Latex Sensitivities and
Latex sensitivity is an increasingly
common problem in the United States. Currently, there are as many as 17 million Americans sensitized to
latex. Occupational exposure to latex has sensitized 8% to 12 % of health care workers. The increase in latex
allergy cases has been correlated with prolonged exposure to latex products, primarily through the use of latex
Latex, also known as rubber or natural
latex, is made from the milky sap of the rubber tree. Latex can be found in many household products and in many
medical and dental supplies.
A latex allergy can develop in
individuals after repeated exposure to products containing natural rubber latex. A latex allergy arises when an
individual’s immune system over reacts to an otherwise harmless substance. The immune system can over react when
a dental device or supply that contains latex comes into contact with the mucous membranes. Even the powder used
in latex gloves can contain the latex proteins that become airborne when the gloves are removed. This can cause
an upper airway allergic reaction or asthma symptoms in susceptible people.
What causes a
The exact cause of latex allergy in
unknown, but repeated exposure to latex and rubber products is thought to trigger symptoms.
What can happen
as a result of a latex reaction?
There are three types of latex
dermatitis – This is the least threatening type of latex reaction. This non-allergic reaction results
in dryness, itching, burning, scaling, and lesions on the skin.
dermatitis – This is a delayed reaction to additives used in latex processing, which results in the
same type of reactions as irritant contact dermatitis but the reaction is more severe, spreads to more parts of
the body, and lasts longer.
Immediate allergic reaction
(latex hypersensitivity) – This is the most serious reaction to latex. Symptoms include runny nose with
hay fever-like symptoms, conjunctivitis, cramps, hives, and severe itching, Rarely, symptoms might progress to a
life- threatening condition known as anaphylaxis, which is associated with such symptoms as a sudden drop in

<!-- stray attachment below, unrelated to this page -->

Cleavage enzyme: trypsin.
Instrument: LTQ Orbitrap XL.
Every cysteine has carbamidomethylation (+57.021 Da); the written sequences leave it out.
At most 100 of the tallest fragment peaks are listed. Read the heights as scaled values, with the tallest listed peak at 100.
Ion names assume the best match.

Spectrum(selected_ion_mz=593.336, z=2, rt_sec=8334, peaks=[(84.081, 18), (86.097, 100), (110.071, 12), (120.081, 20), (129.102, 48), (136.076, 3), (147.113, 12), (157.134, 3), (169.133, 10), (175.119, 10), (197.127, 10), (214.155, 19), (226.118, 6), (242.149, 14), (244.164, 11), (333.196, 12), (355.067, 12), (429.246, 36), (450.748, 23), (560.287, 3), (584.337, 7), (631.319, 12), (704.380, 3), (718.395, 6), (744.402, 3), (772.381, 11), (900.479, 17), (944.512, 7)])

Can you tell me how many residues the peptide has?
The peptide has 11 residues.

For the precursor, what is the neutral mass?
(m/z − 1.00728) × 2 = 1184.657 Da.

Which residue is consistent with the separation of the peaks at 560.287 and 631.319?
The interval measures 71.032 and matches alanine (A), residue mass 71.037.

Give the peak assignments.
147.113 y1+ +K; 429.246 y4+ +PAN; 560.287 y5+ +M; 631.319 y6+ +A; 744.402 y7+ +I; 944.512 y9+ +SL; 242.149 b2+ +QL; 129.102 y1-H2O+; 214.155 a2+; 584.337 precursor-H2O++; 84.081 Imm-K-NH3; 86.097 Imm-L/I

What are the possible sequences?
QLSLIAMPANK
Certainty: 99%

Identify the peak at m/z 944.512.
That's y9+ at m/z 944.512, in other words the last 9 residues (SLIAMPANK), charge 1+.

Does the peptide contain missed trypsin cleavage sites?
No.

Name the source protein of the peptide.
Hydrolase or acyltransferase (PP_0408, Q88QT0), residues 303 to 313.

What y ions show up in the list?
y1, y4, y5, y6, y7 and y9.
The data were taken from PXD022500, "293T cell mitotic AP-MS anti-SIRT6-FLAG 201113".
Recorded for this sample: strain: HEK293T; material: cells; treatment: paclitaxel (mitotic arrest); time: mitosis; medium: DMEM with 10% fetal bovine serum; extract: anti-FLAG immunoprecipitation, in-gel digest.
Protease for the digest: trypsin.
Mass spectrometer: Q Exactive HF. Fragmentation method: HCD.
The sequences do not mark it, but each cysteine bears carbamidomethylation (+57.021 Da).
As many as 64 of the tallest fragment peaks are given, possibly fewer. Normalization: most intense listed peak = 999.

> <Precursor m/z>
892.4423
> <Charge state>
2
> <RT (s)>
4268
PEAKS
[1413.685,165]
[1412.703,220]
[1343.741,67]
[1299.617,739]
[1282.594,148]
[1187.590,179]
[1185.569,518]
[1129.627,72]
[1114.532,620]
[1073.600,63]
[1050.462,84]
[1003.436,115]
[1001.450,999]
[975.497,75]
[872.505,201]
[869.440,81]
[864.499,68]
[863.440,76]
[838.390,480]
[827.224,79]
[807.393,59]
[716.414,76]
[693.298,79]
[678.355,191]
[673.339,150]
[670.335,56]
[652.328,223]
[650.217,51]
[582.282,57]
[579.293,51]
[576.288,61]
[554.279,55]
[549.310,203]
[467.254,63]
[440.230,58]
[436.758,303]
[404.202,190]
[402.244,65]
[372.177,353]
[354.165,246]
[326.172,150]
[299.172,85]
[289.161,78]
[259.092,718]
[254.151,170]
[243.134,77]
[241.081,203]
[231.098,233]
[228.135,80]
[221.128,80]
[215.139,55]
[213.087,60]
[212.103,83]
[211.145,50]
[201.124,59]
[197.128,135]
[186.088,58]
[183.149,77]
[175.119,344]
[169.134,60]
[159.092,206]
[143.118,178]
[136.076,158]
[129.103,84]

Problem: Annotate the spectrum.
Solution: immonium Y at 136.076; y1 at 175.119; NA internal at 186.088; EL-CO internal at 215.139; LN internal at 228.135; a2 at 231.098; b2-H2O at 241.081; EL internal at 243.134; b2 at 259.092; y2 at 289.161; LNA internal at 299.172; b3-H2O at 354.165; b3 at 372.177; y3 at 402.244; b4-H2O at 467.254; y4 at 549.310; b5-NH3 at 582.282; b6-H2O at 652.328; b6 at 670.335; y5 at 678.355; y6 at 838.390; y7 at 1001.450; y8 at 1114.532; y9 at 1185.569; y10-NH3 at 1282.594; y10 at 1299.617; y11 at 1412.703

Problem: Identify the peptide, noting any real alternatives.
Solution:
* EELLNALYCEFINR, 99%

blood pressure, an increased pulse, tremors, chest pain, difficulty breathing/wheezing,
and tissue swelling. If left untreated, this condition could lead to temporary loss of consciousness and
How is a latex
Reactions might be treated by removal of
the latex product and drug treatment according to the type of symptoms developing. If the symptoms are irritant
contact dermatitis, antihistamine and/or corticosteroid medicines might be enough to treat symptoms. Severe
reactions should be treated with epinephrine, intravenous fluids, and support of hospital or emergency
If you have a latex allergy, it is
important for you to wear a medical alert bracelet and carry an emergency epinephrine syringe. Epinephrine is
the treatment used for severe allergic reactions.
There is no cure for a latex allergy;
the best treatment for this condition is prevention.
Do I have to take
special precautions before visiting my dentist?
If you have a known latex allergy, call
us before your scheduled appointment. We have a latex-free protocol that we will follow for patients with latex
Should I be
concerned that I might develop a latex allergy?
Health care workers who wear latex
gloves all the time have more to be concerned about than you do. You could develop a latex sensitivity to the
gloves used for a procedure. This is different from latex allergy. With a latex sensitivity, you’d develop a
swelling or a rash in the area where the gloves touched you. This would be an irritant contact dermatitis. A
true allergic reaction is more serious, much less common, and would cause symptoms including shortness of
breath, wheezing, full body rash, and swelling.
by Bernadette, CDA - December 2, 2009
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